Interning for kiwi in Haast

Department of Conservation —  04/04/2016

My name is Sarah Nason and for the last 5 months I have spent my time wrangling kiwi birds in Haast as an intern for the DOC biodiversity team.

Orokonui 1

Haast kiwi intern Sarah Nason handling a juvenile kiwi at Orokonui Ecosanctuary in Dunedin. Photographer: Leon Berard.

Haast is an isolated little community of about 300 people in South Westland and has been a unique place for my stay in New Zealand. I am originally from Canada and came down under in November 2015 to begin my working holiday after completing a Bachelor of Science back home in a much colder, drier, flatter place.

 

Sarah and Raupeka

Haast kiwi intern Sarah Nason holding an adult male Haast tokoeka kiwi named Raupeka. Photographer: Rose Hanley-Nickolls.

I was very excited to be selected by DOC for the Haast kiwi internship: I couldn’t believe I was coming to New Zealand to work on wildlife, and the country’s most iconic bird no less!

Since my arrival I have been mostly working in the Haast Tokoeka Sanctuary, an 11 000 hectare area located between the Waiatoto and Arawhata rivers just south of Haast along the Jackson Bay highway. It also happens to comprise some very steep hills and some very thick rainforest (especially for a Canadian mostly familiar with our open, spacious boreal forest!).

There are only an estimated 400 Haast tokoeka kiwi in the wild and they are mainly threatened by stoat predation of chicks and juveniles. The population is primarily managed through Operation Nest Egg (ONE) whereby eggs are removed from nests in the sanctuary, artificially incubated and hatched in captivity, and then the resulting chicks are kept in predator-free crèche sites until they gain enough weight to be considered stoat-proof and released back into the wild.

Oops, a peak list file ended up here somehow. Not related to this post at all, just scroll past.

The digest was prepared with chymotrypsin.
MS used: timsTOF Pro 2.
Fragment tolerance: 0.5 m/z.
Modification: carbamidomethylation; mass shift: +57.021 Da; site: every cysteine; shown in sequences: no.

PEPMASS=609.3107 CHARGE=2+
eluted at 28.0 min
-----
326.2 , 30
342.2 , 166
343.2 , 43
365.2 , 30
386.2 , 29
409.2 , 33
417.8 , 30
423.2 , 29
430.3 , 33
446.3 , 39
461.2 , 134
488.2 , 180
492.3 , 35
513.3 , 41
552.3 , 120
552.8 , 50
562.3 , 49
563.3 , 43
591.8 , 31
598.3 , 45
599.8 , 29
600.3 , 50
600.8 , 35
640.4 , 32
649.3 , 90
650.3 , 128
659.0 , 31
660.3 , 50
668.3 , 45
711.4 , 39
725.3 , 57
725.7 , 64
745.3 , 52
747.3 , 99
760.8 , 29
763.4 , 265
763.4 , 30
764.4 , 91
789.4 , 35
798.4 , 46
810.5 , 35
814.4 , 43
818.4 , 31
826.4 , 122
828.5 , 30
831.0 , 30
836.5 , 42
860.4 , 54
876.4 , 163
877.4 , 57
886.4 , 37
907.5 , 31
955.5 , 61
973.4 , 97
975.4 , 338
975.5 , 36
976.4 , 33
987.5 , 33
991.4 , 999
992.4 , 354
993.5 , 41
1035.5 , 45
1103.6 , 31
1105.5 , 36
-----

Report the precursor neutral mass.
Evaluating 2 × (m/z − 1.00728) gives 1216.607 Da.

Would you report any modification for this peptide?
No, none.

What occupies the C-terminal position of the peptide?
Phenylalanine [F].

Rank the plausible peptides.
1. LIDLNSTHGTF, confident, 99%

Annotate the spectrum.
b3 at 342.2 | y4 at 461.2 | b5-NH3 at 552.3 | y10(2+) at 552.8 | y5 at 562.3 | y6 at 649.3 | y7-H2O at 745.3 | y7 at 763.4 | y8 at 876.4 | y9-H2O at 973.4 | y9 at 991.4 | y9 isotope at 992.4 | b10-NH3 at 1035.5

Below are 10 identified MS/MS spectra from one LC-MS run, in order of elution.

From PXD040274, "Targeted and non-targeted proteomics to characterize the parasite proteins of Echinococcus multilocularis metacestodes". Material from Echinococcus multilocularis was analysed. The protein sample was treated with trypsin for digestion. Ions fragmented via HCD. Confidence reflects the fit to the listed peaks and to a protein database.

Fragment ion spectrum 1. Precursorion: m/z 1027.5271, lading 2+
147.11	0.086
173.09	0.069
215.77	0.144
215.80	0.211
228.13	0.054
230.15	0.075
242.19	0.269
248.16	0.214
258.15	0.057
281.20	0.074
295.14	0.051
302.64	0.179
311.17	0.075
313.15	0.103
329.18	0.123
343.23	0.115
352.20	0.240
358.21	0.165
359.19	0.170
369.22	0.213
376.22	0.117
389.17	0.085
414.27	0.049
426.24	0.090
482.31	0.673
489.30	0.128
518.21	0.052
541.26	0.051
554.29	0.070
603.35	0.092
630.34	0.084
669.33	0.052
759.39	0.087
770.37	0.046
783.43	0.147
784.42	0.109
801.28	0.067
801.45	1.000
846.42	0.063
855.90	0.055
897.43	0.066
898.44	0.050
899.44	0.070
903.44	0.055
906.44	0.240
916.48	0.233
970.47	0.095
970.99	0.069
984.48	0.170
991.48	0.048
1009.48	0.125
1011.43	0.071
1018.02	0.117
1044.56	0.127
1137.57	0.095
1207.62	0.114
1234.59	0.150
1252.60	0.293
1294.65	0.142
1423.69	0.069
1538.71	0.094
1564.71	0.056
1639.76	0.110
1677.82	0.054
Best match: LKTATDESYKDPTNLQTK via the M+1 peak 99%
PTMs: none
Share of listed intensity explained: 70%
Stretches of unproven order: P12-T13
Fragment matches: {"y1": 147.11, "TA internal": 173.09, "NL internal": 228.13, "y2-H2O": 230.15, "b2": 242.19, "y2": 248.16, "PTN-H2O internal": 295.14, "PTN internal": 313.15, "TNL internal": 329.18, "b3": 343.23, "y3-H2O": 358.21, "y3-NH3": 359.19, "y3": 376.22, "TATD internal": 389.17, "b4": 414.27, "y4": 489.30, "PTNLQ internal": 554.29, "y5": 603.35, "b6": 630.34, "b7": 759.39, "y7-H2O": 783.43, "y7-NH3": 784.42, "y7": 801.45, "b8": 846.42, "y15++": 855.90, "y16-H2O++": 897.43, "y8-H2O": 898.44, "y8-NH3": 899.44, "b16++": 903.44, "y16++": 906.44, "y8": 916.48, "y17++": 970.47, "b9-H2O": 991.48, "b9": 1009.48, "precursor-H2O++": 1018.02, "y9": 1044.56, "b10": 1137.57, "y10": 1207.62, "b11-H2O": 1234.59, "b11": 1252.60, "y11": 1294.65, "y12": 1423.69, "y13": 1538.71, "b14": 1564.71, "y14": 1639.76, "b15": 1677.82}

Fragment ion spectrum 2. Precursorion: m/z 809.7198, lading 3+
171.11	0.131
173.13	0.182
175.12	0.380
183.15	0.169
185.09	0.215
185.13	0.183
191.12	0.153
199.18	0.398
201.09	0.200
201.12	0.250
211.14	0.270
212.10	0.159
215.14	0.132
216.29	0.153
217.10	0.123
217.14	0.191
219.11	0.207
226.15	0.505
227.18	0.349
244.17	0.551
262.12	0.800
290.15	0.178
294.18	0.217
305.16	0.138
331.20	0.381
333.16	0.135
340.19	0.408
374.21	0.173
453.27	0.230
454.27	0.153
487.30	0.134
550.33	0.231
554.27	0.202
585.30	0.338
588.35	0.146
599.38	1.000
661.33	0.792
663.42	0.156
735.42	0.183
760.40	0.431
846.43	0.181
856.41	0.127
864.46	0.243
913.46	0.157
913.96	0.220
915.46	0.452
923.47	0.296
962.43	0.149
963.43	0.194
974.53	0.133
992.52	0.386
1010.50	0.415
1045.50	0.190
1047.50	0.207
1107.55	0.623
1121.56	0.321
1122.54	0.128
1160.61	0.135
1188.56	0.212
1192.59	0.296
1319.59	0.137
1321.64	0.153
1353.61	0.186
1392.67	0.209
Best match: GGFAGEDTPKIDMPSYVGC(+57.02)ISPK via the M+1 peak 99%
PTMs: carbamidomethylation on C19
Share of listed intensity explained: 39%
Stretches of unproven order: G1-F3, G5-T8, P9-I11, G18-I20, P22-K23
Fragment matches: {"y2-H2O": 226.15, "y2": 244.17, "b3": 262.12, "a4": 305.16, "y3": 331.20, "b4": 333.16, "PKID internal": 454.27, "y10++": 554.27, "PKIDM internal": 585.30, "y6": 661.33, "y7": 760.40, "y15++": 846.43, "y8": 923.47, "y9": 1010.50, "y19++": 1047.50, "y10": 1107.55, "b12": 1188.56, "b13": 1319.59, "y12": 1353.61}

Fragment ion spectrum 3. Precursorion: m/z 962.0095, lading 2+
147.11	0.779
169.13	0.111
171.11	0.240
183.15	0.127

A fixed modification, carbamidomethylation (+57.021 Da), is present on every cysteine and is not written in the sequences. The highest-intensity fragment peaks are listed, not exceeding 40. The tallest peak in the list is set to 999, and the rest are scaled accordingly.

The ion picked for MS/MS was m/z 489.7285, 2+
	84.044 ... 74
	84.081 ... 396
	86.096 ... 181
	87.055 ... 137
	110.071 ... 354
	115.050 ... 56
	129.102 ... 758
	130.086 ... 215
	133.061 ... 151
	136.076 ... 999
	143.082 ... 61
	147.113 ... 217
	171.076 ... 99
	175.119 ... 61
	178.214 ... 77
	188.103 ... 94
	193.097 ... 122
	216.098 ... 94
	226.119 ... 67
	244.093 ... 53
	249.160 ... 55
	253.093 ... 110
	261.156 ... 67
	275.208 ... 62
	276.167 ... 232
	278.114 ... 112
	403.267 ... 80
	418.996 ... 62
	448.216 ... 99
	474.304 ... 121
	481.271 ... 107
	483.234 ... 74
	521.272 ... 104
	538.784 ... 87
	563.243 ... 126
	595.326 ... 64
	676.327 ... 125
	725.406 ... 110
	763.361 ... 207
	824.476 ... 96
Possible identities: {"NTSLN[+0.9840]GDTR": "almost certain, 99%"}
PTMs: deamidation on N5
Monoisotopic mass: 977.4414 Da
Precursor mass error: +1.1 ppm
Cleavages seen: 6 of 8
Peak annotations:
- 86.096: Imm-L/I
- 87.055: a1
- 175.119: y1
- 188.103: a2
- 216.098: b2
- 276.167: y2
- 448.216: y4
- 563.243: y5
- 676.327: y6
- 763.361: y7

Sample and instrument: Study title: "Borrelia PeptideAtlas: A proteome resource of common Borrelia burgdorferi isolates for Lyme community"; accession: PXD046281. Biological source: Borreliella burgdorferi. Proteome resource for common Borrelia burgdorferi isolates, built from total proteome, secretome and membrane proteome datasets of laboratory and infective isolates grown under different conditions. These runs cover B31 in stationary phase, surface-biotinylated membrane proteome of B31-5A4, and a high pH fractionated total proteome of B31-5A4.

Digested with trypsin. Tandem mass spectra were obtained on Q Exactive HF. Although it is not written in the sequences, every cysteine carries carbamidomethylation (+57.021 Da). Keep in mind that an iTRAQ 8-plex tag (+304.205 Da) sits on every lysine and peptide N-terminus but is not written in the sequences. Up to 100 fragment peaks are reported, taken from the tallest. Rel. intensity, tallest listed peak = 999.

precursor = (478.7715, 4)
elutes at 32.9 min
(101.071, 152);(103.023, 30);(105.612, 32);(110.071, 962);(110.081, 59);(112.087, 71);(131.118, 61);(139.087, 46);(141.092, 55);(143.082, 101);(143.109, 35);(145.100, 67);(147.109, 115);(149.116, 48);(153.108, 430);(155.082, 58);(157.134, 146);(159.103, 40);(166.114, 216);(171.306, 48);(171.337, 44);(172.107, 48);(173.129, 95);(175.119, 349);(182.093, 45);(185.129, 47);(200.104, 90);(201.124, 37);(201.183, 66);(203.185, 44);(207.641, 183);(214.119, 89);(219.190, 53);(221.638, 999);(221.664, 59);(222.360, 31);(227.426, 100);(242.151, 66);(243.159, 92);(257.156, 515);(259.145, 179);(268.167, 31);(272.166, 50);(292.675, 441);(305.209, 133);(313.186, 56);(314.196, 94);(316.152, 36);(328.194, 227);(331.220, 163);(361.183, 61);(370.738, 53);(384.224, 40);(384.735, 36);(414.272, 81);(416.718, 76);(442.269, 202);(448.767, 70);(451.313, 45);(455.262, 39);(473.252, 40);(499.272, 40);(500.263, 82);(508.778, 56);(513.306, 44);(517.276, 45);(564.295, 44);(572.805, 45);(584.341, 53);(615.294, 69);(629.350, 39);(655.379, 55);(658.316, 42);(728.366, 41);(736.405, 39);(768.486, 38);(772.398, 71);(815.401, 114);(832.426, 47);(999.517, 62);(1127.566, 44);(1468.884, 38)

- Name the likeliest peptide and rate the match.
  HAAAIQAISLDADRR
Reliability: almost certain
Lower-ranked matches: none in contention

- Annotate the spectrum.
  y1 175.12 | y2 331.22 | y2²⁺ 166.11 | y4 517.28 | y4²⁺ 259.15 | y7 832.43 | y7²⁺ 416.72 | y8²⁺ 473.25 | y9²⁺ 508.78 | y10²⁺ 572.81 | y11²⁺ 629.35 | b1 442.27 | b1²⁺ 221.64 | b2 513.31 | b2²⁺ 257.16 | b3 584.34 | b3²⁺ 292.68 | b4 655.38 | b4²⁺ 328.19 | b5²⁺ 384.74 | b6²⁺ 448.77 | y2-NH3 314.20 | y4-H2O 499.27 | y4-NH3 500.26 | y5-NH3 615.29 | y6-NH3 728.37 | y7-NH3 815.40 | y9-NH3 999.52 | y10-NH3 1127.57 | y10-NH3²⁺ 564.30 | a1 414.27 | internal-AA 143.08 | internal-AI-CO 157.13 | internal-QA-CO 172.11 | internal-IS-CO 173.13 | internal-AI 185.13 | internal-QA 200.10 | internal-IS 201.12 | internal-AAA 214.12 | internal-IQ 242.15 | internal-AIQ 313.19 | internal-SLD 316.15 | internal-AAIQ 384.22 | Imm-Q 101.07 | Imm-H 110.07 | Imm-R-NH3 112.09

My internship has been a combination of field and office work, with a strong emphasis on building skills in the field. The field work has included tracking kiwi using radio telemetry, caring for and transport eggs, catching adult birds to change their radio transmitters, small mammal indexing, helicopter work, and travelling to Orokonui Ecosanctuary, one of our crèche sites in Dunedin, to help with chick health checks. Trips to Orokonui are always amazing – nothing beats hanging out with kiwi chicks!

In the office I have performed searches of scientific literature to help inform our management practices and I have been responsible for coordinating an inventory of the stoat traps in the sanctuary.

Gaining practical skills working in conservation has been incredibly valuable for me, and at the same time I have been able to travel and experience beautiful New Zealand!

Orokonui

A juvenile Haast tokoeka kiwi takes a break during its health check at Orokonui Ecosanctuary in Dunedin. Photographer: Leon Berard.

Coming to New Zealand has been an unforgettable experience and I would like to thank DOC for welcoming me into the country and providing me with the opportunity to learn about ecology and conservation through my internship. I would strongly recommend other young biologists to apply and come to intern in Haast – if you’re keen for some steep hiking!

2 responses to Interning for kiwi in Haast

  1. 
    Cheryl Davey 08/06/2016 at 7:06 am

    Awesome work! Thank you for sharing your story. I am in the early stages of planning my next chapter and have always admired New Zealand’s beauty. I have lightly looked into the overseas employment process for NZ; would you have any tips for a fellow canuck? I want to bring my skills to a meaningful conservation project but I’m finding a bit of a negative vibe inquiring as an immigrant. I hope I’m wrong. Any secrets to applying, inquiring, visas, or any helpful information would be greatly received. Thanks!

  2. 

    Super jealous – to have my time again I’d jump at a chance like this. Well done to you for going for it and enjoying and embracing such a wonderful experience.